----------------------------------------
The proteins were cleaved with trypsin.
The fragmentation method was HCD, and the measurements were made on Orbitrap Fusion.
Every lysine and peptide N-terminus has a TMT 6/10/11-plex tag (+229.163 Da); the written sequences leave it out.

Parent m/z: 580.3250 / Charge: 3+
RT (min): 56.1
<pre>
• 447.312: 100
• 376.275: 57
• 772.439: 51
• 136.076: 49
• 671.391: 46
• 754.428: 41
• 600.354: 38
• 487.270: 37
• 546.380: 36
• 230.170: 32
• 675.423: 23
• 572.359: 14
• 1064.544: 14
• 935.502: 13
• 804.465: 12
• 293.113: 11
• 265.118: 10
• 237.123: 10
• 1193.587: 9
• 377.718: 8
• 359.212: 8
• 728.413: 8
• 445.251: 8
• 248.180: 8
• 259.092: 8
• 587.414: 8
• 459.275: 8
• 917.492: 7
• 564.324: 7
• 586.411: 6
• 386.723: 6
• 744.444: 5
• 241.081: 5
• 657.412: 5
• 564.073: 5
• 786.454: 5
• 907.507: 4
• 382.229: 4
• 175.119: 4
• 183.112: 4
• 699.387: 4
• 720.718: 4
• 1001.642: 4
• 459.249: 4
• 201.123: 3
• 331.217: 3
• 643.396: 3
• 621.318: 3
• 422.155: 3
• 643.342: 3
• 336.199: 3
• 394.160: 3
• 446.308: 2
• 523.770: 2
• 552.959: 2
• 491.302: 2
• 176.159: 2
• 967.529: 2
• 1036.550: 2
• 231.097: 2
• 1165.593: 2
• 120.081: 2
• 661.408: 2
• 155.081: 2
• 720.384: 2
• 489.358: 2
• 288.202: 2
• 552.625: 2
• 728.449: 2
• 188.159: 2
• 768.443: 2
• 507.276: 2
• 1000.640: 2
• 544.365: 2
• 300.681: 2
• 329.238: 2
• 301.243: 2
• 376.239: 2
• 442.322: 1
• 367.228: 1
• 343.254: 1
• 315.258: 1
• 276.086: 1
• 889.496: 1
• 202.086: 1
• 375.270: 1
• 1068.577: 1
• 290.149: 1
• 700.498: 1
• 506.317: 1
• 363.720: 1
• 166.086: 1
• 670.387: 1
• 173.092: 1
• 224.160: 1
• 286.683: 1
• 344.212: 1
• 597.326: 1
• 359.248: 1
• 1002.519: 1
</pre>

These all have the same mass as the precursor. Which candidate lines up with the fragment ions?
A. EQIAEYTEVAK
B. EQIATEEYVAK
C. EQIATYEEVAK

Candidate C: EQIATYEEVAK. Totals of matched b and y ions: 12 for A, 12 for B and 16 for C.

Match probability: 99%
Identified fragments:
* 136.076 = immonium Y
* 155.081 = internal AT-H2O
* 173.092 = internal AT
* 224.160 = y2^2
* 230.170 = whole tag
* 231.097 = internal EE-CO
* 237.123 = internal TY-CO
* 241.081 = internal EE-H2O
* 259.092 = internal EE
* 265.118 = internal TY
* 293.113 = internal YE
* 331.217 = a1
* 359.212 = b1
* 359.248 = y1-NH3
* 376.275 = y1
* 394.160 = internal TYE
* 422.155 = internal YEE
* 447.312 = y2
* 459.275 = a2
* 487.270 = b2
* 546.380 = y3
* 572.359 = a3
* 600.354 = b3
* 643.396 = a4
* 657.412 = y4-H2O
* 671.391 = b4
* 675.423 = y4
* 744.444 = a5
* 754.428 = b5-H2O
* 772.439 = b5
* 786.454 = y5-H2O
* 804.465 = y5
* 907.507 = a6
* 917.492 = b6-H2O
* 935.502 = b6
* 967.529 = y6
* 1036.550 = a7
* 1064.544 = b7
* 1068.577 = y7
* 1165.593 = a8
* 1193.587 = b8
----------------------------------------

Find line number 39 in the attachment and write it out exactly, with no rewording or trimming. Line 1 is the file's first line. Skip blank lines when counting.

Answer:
• 241.081: 5